9. South Korea celebrates a holiday known as Chuseok Day. Held in mid-to-late September, it’s a family holiday with a meal together and special memories of ancestors.
So... why the differences? Because each answer is generated by extracting a block of text (an "answer") to a question (that is, your query) that best matches. In this case, the difference between nation and country was enough to find two rather different answers from question-answering pages.
If you keep varying the details of the queries, you'll find a bunch of other harvest-time traditions. As you read, you have to ask yourself... what actually counts as a Thanksgiving festival?
For instance, it's pretty clear that place like the Phillipines, Viet Nam, and Saint Lucia all have roughly equivalent holidays. Places like Brazil have a holiday called "Dia de Ao de Graas" which is also held on the fourth Thursday in November--but it's not celebrated by the entire nation. So.. is that a Thanksgiving holiday, or no? Likewise, Malaysia celebrates the Kadazan Harvest festival.
These area all harvest parties / holidays of one form or another. Whether or not you call them all Thanksgiving is up to you. I'm thankful they're all there. (I hope to visit a few over the next couple of years!)
And of COURSE I did [ Thanksgiving Wikipedia ] to see what the Wiki sources said. (It was interesting, but not profoundly different than what I found with these queries.)
The last question (about Thanksgiving songs) was a huge surprise, although it was a simple query:
[ Thanksgiving songs ]
that led me to this relatively full set of songs!
I certainly had no idea that there were so many Thanksgiving songs. Perhaps we need to start a new tradition of Thanksgiving caroling!
Of course, seeing this made me wonder about the history of Thanksgiving songs, so I did a bit more exploring. Searching with this query on Google Books gives a nice set of scanned songs (here I quoted the phrase to give me high quality results on just that phrase):
and when did the query:
[ Thanksgiving music site:LOC.gov ]
I found that there was a long tradition of Thanksgiving music, now lovingly preserved in the Library of Congress archives.
While searching through this list of songs, I managed to stumble across this intriguing entry:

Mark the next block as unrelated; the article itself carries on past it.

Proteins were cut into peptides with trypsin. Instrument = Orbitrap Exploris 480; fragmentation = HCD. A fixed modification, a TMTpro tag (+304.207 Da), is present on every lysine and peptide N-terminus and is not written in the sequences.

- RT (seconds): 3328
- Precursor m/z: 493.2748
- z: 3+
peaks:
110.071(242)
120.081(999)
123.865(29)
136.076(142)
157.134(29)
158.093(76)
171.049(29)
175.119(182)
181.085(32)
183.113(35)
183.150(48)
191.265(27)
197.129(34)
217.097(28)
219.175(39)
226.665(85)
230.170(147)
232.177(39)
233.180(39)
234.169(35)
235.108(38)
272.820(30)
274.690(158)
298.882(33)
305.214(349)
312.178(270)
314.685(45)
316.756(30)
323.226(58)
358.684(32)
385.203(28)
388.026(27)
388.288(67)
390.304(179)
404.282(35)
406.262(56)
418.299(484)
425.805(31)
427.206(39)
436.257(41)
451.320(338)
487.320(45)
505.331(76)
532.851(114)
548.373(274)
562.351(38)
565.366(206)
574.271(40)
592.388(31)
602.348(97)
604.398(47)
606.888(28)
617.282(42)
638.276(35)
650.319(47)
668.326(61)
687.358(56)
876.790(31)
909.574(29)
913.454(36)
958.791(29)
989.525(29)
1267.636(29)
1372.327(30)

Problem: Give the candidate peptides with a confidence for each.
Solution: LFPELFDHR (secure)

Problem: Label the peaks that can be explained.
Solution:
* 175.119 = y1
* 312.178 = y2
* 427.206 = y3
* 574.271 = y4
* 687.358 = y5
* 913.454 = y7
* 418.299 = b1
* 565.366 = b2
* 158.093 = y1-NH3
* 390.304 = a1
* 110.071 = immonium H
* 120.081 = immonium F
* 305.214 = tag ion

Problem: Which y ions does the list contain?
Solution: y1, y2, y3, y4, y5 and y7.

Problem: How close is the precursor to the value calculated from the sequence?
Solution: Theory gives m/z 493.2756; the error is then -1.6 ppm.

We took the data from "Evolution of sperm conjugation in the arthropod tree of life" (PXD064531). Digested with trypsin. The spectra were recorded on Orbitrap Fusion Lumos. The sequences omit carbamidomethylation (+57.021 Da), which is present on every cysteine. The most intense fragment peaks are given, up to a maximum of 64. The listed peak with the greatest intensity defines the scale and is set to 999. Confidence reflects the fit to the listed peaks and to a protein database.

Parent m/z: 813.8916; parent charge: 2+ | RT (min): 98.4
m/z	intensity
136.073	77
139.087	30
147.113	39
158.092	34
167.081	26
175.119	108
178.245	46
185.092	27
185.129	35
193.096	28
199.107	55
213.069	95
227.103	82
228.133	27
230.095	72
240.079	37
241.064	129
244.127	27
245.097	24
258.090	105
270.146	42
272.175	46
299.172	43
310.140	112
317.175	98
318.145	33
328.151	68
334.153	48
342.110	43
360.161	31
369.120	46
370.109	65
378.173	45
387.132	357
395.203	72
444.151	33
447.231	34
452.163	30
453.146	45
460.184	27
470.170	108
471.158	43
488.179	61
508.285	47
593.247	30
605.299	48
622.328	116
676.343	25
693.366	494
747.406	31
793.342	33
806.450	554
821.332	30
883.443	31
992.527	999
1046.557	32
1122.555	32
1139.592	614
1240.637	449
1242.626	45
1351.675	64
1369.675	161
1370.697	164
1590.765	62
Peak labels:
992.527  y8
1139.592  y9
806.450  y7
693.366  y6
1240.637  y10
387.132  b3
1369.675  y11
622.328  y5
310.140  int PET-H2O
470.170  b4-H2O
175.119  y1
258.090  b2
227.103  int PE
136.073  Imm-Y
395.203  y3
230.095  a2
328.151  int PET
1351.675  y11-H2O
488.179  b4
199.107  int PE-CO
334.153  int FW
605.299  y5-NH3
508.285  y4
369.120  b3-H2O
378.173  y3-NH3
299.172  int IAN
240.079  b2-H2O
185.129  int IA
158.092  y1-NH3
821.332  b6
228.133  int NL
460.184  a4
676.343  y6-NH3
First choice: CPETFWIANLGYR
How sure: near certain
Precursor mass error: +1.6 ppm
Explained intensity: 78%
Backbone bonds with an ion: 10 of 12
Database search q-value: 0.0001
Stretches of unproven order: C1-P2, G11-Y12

... which points out that (this is an excerpt from the card):
"In general, it would look as if music played a less important function in celebrating Thanksgiving than it does at Christmas and Easter. Most hymn books, of course, have harvest and Thanksgiving hymns and there is a scattering of anthems and cantatas. Unfortunately, few of these appear in our card catalog, and we have found no bibliography of the subject, either compiled here or elsewhere…. But in general, digging for material on the subject is likely to be frustrating and unrewarding…"
Of course, now that we live in an Internet age, it's pretty easy to do a search on Google Books for:
[ Thanksgiving hymnal ]
and find LOTS of hymns of Thanksgiving, such as this one from the Congregational Psalmist Hymnal (1886):
Even Wikipedia had a section on Thanksgiving songs. Who knew?
Research LessonsA few search lessons to emphasize here:
1. Vary the search terms. As you saw, "nation" vs. "country" can give different results. As a general strategy, I often will do slightly different versions of a query in order to get a sense of the range of answers. I rarely do only one query.
2. Read widely. In keeping with the "vary the query" suggestion, read more than one result. It's worth checking out all of the results on the first page (at least read the snippets). You can do this quickly by opening up several of the results in parallel tabs. (CMD+click on a link on a Mac opens the link in a new tab. Right click or CONTROL+click on a PC.)
3. Always check Wikipedia for breadth. It's easy and quick... and sometimes you'll get surprised.
4. When searching for historical topics, check historical sites. I did this by searching in Google Books, and in particular, checking for hymnals on the Books site to get a sense of the depth of the topic. And, in particular, checking the site:LOC.gov is a fast and handy way to get another perspective on your topic from an archivist's eye.